This article first appeared in the 19 June 2015 issue of the New Statesman, Mini Mao

JOHN OGILBY/PRIVATE COLLECTION/BRIDGEMAN IMAGES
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Why did Britain's first road atlas take you to Aberystwyth?

Alan Ereira's new The Nine Lives of John Ogilby tells the story of a remarkable book – and its remarkable creator.

John Ogilby was a talented dancer with a bright future. Performing at White Hall Palace in February 1619, the 18-year-old leapt higher than ever to impress the watching James I and his queen. But then, crashing to the floor with a torn ligament, Ogilby never danced again. It was one of many misfortunes he overcame in a remarkable life. He went on to become a theatrical impresario, the deputy master of the revels in Ireland, a poet, a translator and a publisher of ancient classics. He even organised the public celebration of Charles II’s coronation. He was also an accomplished soldier, sailor and spy, as Alan Ereira reveals in this entertaining account of his “lives” and times.

It was a remarkable collection of lives for a man born in Scotland in 1600 and raised in poverty, the illegitimate son of an aristocrat. Yet Ogilby’s greatest achievement was to put Britain on the map when he was appointed “His Majesty’s Cosmographer and Geographick Printer” in 1674. His Britannia is the first detailed road atlas ever made. It opens with a map of England and Wales showing, he wrote, “all the principal roads actually measured and delineated”. It contains a hundred or so beautifully engraved plans of roads as winding ribbons sliced into sections. Rivers, forests, villages and bridges are included as landmarks.

Embracing the new science of measurement and experiment championed by the Royal Society, Ogilby’s surveyors used a wheel with a circumference of 16ft 6in and a handle that allowed it to be pushed along, as well as a clock face that recorded journey distances. With no universally agreed length of a mile, Ogilby chose 1,760 yards. Britannia led to the accurate measurement of almost 27,000 miles of tracks, paths and roads, though only about 7,500 are depicted in the atlas at one inch to the mile.

Britannia was published in September 1675. There were few who could afford it, at £5 (roughly £750 in today’s money), and it was too heavy to carry. Instead, travellers found their way around the country by following printed itineraries, with lists of the towns to pass through on any particular journey.

Britannia is not, as Ereira explains, an atlas of commercially useful roads of the day. The first journey is an odd one, from London to Aberystwyth, then a town of fewer than 100 houses and a ruined castle. Some of the roads chosen were no longer in use, while important routes such as those to Liverpool and Sheffield were left out.

But the choice of roads in Britannia begins to make sense as being those necessary for the royal mastery of the kingdom. The London to Aberystwyth road led to mines nearby. In the days of Charles I those mines contained lead and silver that helped the king pay his soldiers during the civil war. Britannia was a handbook, Ereira explains, for a conspiracy leading to a new kingdom under a Catholic king.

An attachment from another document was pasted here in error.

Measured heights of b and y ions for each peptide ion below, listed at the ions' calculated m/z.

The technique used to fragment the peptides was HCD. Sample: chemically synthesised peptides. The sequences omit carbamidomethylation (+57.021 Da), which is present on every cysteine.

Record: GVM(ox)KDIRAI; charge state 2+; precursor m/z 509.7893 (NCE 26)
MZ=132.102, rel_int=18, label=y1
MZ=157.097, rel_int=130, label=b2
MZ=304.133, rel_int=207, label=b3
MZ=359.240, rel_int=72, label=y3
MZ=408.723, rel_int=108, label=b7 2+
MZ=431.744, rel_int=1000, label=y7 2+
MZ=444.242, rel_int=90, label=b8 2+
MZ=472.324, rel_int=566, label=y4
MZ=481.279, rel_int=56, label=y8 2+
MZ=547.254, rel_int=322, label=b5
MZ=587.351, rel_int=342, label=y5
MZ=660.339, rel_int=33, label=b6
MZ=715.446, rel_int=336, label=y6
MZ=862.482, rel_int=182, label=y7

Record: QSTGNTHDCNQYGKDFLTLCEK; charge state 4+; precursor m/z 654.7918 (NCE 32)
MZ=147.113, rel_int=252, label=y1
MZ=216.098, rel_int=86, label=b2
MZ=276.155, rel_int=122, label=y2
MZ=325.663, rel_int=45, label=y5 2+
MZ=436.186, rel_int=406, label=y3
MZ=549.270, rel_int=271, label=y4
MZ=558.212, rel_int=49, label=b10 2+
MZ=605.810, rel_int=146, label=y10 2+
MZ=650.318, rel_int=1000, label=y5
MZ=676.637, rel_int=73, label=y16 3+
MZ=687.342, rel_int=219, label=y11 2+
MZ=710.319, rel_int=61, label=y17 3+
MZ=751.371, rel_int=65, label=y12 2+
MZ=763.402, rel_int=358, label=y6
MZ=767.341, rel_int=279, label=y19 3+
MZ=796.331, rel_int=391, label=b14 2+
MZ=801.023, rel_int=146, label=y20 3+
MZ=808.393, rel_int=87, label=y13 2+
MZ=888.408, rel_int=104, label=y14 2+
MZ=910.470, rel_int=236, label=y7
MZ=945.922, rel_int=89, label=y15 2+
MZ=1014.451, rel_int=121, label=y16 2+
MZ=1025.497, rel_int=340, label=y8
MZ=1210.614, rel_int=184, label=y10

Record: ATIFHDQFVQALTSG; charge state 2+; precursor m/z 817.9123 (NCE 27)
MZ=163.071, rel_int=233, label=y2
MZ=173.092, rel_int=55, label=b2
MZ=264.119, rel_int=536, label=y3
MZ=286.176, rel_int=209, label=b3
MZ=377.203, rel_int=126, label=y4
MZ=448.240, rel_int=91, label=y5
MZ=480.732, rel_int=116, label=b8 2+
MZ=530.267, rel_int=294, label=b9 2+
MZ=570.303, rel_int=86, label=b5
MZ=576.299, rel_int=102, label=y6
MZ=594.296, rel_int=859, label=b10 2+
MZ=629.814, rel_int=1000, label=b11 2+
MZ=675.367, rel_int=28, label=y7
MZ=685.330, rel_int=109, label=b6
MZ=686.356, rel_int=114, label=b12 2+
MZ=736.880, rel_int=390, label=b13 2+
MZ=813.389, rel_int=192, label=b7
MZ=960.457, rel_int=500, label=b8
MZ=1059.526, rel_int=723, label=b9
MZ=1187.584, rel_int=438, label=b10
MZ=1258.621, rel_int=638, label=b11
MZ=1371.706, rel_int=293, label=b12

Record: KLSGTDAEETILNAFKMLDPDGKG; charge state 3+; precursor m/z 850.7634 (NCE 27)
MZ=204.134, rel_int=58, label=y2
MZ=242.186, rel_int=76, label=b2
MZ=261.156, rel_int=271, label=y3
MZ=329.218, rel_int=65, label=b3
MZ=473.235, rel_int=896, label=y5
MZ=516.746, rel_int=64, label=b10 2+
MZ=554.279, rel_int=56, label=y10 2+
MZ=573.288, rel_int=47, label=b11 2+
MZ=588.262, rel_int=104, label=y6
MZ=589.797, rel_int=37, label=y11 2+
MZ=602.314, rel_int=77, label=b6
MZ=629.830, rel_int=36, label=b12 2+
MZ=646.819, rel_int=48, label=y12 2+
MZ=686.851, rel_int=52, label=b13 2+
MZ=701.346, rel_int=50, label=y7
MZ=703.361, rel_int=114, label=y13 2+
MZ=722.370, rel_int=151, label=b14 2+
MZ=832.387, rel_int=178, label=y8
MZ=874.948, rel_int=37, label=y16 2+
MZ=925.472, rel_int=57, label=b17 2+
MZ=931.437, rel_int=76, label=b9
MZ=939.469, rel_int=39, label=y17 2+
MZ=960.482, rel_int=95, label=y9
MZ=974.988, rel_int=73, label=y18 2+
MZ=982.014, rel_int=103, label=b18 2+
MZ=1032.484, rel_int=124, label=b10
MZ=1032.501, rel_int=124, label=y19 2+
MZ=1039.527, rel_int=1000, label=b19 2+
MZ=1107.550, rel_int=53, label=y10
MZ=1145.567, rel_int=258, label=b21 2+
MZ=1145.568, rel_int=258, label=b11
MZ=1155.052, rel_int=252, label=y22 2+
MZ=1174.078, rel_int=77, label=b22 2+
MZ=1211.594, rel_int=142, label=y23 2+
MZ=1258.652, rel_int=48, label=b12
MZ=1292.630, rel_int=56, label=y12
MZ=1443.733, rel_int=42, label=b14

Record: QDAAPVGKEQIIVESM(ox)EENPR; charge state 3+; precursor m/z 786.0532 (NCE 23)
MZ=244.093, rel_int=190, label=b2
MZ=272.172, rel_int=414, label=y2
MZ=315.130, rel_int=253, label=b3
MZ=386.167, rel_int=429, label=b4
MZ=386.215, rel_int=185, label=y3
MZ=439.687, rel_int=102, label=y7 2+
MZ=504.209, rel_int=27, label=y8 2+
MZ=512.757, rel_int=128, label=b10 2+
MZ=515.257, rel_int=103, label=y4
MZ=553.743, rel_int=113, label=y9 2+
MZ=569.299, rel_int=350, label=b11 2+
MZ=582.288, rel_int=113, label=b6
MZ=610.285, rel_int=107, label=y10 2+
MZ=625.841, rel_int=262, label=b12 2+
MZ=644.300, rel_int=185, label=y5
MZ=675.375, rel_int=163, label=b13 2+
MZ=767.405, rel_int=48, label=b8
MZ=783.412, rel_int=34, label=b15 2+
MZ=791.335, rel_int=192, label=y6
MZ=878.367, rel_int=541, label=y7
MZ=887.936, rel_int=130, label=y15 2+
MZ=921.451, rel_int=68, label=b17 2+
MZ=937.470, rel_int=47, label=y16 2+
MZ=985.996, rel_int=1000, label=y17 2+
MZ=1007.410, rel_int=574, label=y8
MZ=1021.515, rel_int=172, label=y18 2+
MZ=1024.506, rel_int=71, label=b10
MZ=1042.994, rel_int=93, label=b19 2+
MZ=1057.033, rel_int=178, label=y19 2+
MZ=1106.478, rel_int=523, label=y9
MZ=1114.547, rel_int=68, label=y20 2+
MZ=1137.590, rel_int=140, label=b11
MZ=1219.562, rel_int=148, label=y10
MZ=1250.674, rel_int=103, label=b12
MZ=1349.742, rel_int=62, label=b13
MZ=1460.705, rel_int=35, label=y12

Ever since the start of the Reformation, Europe had been rumbling towards a religious war. When it came on the mainland it lasted 30 years and left millions dead. The subsequent Peace of Westphalia led to a new map of Europe, one of countries and defined frontiers instead of feudal territories with unclear borders and independent cities. England was not included in the peace but shared in its vision of separate sovereignty. This led to different results in different places. In France, the king became an all-powerful despot; in England it was the ruler who lost power as parliament emerged triumphant.

In 1670 Charles I’s son Charles II decided to throw off the restraints he had accepted as the price of his restored monarchy. He wanted to be the absolute master in his land. To achieve this, he entered into a secret treaty with the French king Louis XIV. Charles needed money, an army, allies to execute his plan, and detailed knowledge of the kingdom; Louis was willing to bankroll the venture as long as Charles converted to Catholicism. Britannia was a vital part of Charles’s strategy to assert military control: he would use it to help land and deploy the 6,000 French troops that Louis had promised him to assist his forces. The pact remained a well-kept secret for nearly a century, even though it soon fell apart when the French and British got bogged down in a war with the Dutch.

No matter. Ogilby died in September 1676 and in 1681 Charles II dissolved parliament for the last time during his reign. “Britannia provided an extraordinary grasp over the business and administration of the 399 communities that it identified in England and Wales, and the crown took a grip on them all,” Ereira writes.

In this way, the atlas played a significant part in enabling the king’s revenue to grow by one-third within a few years. No longer needing financial help from Louis, Charles ruled by divine right, exercising absolute power until his death in 1685. The lesson of Britannia was that whoever controls the map controls the world.

Manjit Kumar is the author of “Quantum: Einstein, Bohr and the Great Debate about the Nature of Reality” (Icon)

This article first appeared in the 12 January 2017 issue of the New Statesman, Putin's revenge